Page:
A New Agenda for Higher Education: Shaping a Life of the Mind for Practice

reviewed by Sam J. Fugazzotto - August 25, 2008

coverTitle: A New Agenda for Higher Education: Shaping a Life of the Mind for Practice
Author(s): William M. Sullivan and Matthew S. Rosin
Publisher: Jossey-Bass Publishers, San Francisco
ISBN: 0470257571, Pages: 272, Year: 2008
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Sullivan and Rosin’s A New Agenda for Higher Education advocates for the reform of higher education, starting with the teaching practices of individual faculty members. Two poles of knowledge structure the book’s discussion: the abstract/theoretical and the concrete or practical. Academe in its present state gravitates toward the former, while the public and employers in particular call on colleges and universities to develop students’ practical skills more fully. Using practical reasoning as a unifying concept, Sullivan and Rosin seek to bridge the gap between the abstract and the concrete.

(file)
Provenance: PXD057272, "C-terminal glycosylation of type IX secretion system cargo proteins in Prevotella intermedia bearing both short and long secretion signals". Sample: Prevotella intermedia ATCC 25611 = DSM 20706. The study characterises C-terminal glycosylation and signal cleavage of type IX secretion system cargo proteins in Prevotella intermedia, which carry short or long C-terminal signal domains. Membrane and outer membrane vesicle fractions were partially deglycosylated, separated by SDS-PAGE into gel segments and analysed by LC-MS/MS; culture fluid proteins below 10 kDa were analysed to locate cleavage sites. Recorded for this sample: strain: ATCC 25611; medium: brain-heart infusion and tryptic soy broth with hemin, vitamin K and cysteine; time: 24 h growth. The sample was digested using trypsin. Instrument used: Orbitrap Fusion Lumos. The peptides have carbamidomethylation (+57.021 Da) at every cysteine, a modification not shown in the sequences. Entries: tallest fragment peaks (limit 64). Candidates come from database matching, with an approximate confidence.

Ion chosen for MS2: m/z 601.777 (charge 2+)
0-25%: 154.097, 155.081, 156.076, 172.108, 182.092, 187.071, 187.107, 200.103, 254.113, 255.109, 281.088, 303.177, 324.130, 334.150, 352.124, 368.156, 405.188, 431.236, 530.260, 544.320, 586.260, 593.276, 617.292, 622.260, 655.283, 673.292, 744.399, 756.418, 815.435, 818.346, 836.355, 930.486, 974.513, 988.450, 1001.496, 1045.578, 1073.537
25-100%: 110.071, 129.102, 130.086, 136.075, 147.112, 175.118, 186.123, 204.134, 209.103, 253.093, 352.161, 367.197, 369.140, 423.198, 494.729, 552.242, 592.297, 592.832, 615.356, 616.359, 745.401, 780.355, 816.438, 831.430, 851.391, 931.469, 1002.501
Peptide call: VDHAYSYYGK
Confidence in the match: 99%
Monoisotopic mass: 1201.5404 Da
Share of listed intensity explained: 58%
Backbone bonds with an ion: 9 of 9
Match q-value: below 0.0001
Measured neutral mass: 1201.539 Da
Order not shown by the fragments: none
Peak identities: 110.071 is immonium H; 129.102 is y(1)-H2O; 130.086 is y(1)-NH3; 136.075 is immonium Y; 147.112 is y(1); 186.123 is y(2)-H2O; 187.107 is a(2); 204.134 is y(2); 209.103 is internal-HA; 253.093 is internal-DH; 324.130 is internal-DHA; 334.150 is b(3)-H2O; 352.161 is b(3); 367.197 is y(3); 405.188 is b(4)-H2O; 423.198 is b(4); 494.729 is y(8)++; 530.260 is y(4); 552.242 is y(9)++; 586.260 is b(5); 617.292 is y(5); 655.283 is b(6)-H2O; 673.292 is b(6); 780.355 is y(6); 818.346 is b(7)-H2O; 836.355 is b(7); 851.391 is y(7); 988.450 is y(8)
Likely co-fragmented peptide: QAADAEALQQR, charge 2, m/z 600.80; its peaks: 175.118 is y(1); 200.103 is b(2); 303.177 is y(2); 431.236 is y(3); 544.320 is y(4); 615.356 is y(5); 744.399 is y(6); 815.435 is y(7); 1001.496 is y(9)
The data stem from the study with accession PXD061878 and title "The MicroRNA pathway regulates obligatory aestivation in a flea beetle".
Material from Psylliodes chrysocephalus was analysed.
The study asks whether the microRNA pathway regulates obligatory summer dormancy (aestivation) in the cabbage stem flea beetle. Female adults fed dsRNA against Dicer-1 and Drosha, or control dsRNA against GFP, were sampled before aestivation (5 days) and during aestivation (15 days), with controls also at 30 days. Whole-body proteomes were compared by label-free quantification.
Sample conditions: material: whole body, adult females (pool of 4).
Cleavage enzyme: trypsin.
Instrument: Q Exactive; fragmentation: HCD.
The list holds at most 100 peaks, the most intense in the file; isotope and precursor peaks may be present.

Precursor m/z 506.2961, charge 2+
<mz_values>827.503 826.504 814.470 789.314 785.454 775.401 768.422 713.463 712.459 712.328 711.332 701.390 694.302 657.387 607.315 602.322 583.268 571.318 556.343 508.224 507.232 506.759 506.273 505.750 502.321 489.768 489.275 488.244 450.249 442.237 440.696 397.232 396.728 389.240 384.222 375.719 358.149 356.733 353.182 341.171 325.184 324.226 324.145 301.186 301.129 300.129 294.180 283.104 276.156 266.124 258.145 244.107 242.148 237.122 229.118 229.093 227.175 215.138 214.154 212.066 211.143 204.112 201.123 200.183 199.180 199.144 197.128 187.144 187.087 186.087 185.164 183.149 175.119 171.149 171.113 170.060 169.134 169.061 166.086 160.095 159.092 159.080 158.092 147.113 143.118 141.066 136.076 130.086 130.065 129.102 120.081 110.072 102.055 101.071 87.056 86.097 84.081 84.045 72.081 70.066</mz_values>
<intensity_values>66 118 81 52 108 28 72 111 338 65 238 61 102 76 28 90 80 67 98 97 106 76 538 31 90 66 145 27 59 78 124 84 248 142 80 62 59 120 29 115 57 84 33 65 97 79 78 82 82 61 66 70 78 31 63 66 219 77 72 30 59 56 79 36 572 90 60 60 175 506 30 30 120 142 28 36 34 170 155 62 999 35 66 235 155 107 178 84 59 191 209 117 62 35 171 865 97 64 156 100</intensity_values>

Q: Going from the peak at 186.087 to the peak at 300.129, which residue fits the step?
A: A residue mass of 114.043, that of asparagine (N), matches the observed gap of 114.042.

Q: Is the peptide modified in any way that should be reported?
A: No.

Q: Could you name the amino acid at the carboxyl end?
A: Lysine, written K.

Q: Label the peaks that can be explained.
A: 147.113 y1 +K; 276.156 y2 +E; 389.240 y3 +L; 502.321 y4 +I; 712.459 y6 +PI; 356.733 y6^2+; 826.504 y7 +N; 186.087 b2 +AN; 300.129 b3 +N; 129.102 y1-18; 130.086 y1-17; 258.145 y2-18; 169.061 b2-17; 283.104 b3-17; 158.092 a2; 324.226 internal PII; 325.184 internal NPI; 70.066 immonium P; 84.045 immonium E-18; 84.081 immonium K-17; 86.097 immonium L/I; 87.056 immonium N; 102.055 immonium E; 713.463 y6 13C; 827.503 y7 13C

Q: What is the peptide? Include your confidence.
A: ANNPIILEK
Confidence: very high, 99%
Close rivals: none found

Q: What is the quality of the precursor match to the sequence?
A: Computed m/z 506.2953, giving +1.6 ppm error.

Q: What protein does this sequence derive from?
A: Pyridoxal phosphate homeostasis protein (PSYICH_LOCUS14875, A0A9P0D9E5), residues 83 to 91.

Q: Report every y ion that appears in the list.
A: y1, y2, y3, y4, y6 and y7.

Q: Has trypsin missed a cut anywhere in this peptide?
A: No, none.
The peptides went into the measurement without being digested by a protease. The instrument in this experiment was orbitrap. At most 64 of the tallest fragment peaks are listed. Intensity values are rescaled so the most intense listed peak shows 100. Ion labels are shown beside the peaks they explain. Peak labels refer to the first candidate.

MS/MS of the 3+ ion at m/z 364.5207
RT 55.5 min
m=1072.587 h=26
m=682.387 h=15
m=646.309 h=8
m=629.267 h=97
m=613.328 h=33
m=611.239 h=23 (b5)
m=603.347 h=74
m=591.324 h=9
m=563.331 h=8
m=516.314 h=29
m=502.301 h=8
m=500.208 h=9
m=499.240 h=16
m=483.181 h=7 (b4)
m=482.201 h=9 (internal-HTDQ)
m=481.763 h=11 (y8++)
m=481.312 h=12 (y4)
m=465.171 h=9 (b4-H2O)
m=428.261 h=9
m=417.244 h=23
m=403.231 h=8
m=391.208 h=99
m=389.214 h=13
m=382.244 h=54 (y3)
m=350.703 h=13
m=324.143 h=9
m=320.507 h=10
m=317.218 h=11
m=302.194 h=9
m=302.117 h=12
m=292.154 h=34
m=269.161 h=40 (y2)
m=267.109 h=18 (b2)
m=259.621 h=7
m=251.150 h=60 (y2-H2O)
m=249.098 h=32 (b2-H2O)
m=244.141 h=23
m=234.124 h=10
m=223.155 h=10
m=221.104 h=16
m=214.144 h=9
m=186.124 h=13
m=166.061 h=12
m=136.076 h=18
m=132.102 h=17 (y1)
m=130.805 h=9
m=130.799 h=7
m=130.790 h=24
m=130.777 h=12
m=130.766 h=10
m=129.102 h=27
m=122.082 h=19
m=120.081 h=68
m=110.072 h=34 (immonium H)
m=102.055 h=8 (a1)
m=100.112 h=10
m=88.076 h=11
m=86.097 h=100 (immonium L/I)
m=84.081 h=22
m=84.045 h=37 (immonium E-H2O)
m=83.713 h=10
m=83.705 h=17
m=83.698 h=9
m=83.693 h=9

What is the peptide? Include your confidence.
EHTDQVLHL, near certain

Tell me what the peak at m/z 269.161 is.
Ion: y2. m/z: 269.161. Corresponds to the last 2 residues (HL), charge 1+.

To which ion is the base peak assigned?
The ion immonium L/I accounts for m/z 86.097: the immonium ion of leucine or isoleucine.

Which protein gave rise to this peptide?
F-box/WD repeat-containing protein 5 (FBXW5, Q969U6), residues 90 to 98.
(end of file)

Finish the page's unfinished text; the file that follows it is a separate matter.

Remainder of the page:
The book has its genesis in the “Life of the Mind for Practice” seminar, which met between September 2002 and December 2003 and received sponsorship from the Carnegie Foundation for the Advancement of Teaching. The seminar began with the premise that the liberal arts and professions need each other. Although external constituent groups often see the liberal arts and sciences as impractical for employment, they also see professional education as divorced from ethical or social contexts. Educators thus face the challenge of preparing students to act and live life not only with pure knowledge but also with “judgment…and responsibility for action” (p. 3). Indeed, the fourteen faculty members selected to participate in the seminar, who come from the liberal arts and sciences as well as the professions, already strive to take up this challenge. By integrating abstract reasoning and practical judgment in their teaching and using each to inform the other, they stand apart from many of their colleagues. Participants’ teaching practices formed the basis of seminar discussions and confirmed the interdependence of the theoretical and the concrete. This interdependence, in turn, leads to the book’s final argument for reform: that practical judgment and professional responsibility ought to become organizing principles for higher education.